an instant genius. Or so I thought.
first paid gig?
GB: I think
the Coachman Inn. Westfield is it? I believe you might still
be able to see the place right off the Garden State Parkway,
if the trees haven't grown too tall. There might've been some
earlier high school dances. I dunno. Maybe these were so traumatic
I CHOSE to forget them...
first gig, period?
GB: As a
kid I attended a "Be-In" in Johnson's Park. Too much to think
about now! (We're talking late 1967, or maybe spring '68). It
was the local hippie gathering. People with flowers in their
hair walking around saying "wow." Incense and pot. And Park
Police. I brought my guitar and sang my one song to who ever
was generous enough to listen. I'm sure it was some flower child
kinda psychobabble, cuz I was into psychedelia at the time.
As a teenager I played a fraternity or two at Rutgers. By then
I had more songs. Two. (kidding) Also, I played at the N.J.
State Museum Auditorium as part of the N.J. Teen Arts Festival.
At 15 I was certain I was the next Bob Dylan.
you consider yourself more of a songwriter or a performer, or
are you equal parts of both? Did you set out initially to be
a performer and if so, how did you evolve into a songwriter?
GB: I guess
I think of myself as a musician (although some might argue that!)
I realized by the 90s that I was actually making money for writing
songs -- as opposed to all my solo recordings and gigs - from
which there really wasn't any bread. By then I had a couple
of kids. It was a no-brainer. Music can be a hard business.
I simply followed the path of least resistance.
did the whole Beatlemania thing come about? Are you a huge Beatles
fan and was that a thrill for you?
always been a huge Fab Four fan. I saw a classified ad in the
Village Voice seeking Beatle sound-alikes and look-alikes for
the Broadway show Beatlemania, which was a piece about the sixties
really, reflecting behind the soundtrack of the Beatles, portrayed
by four guys on stage performing their music (costumes and hair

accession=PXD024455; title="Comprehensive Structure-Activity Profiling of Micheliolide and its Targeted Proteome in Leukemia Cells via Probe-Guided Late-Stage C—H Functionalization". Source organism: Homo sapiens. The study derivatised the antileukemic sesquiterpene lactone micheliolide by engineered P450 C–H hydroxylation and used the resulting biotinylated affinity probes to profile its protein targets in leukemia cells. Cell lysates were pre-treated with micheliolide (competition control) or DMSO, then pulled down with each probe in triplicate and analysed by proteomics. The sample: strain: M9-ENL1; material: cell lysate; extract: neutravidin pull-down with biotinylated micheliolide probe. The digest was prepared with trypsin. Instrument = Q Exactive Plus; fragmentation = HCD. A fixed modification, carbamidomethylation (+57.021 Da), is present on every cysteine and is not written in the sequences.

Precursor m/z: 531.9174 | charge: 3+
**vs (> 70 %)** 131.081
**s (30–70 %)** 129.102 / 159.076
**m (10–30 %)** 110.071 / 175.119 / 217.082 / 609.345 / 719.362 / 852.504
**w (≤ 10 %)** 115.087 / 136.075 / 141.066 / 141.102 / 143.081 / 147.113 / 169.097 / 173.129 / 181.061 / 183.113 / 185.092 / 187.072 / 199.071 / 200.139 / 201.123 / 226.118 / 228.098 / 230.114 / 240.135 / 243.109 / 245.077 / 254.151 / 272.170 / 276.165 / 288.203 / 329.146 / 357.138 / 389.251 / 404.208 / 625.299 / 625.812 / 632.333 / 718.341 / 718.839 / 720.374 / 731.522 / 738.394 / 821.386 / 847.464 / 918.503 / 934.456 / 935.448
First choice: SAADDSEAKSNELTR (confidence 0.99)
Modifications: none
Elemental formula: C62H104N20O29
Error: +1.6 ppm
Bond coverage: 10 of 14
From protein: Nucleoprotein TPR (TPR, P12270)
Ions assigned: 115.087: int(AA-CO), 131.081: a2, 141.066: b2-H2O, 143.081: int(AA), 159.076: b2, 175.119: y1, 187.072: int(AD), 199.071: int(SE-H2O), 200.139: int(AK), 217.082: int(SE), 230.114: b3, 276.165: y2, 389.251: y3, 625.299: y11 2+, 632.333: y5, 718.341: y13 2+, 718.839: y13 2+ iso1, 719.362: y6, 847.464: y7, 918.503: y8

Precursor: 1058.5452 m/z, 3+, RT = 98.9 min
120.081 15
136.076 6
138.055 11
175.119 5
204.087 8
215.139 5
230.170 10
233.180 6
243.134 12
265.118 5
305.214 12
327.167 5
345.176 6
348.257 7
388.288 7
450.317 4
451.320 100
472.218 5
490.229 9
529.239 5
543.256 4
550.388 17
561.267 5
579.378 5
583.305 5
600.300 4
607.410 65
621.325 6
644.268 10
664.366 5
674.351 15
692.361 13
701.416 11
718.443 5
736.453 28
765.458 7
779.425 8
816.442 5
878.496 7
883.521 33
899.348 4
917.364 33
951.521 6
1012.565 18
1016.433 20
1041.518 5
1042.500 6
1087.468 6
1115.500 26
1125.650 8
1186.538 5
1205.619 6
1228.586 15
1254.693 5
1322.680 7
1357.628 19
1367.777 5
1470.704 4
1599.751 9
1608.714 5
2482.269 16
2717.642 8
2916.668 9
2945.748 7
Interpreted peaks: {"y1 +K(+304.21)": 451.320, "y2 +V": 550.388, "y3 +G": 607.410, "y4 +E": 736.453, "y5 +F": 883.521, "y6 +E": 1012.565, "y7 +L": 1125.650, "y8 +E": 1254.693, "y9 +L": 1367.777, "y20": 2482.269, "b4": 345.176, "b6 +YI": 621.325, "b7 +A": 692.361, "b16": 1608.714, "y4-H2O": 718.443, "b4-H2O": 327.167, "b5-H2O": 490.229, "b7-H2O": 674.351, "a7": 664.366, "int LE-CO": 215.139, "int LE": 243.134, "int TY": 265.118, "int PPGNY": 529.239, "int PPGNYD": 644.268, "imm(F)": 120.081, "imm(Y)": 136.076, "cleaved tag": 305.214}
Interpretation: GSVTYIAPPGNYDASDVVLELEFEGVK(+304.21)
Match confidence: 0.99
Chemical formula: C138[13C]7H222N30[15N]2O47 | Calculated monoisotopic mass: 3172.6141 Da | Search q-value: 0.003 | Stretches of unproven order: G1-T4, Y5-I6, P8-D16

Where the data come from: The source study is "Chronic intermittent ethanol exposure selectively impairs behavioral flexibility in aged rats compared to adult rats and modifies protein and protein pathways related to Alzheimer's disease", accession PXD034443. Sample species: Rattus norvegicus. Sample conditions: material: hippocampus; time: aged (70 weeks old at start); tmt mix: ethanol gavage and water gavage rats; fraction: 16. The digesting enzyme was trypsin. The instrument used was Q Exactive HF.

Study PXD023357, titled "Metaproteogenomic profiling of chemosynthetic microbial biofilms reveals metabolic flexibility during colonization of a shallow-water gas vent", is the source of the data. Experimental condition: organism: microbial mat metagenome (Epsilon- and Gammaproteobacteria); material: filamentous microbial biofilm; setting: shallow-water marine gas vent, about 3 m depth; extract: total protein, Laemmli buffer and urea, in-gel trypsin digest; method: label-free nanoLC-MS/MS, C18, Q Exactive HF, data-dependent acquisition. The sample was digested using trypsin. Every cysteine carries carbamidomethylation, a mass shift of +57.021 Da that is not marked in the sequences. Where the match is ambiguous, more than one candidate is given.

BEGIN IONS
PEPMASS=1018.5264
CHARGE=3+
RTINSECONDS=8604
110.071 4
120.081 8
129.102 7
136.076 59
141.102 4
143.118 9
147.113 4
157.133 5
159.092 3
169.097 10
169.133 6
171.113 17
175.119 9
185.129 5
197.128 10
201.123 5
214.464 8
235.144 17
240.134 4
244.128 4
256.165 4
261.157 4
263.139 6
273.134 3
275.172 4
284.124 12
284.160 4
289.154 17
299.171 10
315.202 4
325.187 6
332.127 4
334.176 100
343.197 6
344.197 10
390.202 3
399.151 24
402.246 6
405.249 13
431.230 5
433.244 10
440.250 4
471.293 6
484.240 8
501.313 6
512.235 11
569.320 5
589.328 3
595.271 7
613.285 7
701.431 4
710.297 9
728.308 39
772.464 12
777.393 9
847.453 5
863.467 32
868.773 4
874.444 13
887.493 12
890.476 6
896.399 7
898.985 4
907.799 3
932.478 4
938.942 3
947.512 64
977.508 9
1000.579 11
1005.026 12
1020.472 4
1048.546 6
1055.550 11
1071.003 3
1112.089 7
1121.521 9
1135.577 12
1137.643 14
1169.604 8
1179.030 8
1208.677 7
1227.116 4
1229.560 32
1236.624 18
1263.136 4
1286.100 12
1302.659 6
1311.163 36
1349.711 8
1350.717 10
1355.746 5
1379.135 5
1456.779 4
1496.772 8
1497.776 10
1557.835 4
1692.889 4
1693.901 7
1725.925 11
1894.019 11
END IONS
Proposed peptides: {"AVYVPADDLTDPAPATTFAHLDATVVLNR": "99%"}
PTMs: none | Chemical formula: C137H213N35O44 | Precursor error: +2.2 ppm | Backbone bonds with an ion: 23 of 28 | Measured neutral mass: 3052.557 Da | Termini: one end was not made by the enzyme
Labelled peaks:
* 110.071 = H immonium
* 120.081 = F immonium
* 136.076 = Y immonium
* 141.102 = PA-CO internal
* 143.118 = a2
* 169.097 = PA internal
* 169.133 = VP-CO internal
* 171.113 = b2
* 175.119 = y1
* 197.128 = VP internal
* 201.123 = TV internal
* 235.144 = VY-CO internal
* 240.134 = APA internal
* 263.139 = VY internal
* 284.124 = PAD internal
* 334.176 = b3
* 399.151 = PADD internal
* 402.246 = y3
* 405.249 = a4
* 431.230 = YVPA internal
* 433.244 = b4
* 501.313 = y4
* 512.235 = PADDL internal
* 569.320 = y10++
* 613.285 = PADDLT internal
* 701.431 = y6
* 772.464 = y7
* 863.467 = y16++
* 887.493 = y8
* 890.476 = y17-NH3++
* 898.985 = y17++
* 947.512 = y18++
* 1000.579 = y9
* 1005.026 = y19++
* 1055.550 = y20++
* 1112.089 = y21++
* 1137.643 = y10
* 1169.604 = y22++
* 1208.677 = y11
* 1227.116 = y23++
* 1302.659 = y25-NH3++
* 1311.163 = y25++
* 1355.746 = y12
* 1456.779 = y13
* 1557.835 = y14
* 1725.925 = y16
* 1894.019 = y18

length evolving.) I actually had an attitude about the show,
since I thought it was kind of a goofy rip-off fake Elvis kinda
thing. (Now I think being an Elvis impersonator is a high honor...close
to a spiritual calling.) I auditioned anyway... by this point
I was a professional musician always in search of work. You
see, I'm left handed, as is Paul McCartney. And like him, I
suffer from Big-Droopy-Sad-Eye-Disease. They liked my audition
and invited me to see the show. So I went, and freaked. It was
all I ever wanted - to join the goddamn Beatles! I took the
gig. I learned a lot. It was like studying the Masters. The
Masters of Pop. I've always said I didn't go to college, I went
to Beatlemania. I still emulate them. They wind up lurking in
all my music (check out my latest album Palookaville...)
I met many dear friends doing the show, including my buddy Marshall
Beatlemania, you did a couple of albums out of the LA scene
(Jan Hammer and Helmet Boy if I'm not mistaken.) How did you
hook up with those projects?
still in Beatlemania I answered ANOTHER Village Voice ad. Jan
Hammer was looking for a singer for his band "Hammer." I got
the gig. We released an album and toured. As for Helmet Boy…
at that time, The Knack had a monster hit with "My Sharona."
L.A. power pop bands were getting signed left and right. A friend
of mine from Beatlemania got a deal with Elektra with his band
Helmet Boy. He asked me to join. I did. I sang and wrote the
single among other things. Boy, that album is SO trivial, I
can't believe you know about it!
you have any kind of vision of where you wanted your career
to go at the time? Were you living in California then? Did "the
trip to California really make up your mind" that you wanted
to come home to NJ?
GB: I was
having a blast actually living in LA. I didn't have much of
a vision. This was the period in which the word "party" became
a verb. I just kept writing, started toying with the idea of
being a solo artist. After the Helmet Boy record didn't even
register the slightest "blip" on the media radar screen, I discovered
that my old girlfriend from "back home" was planning on getting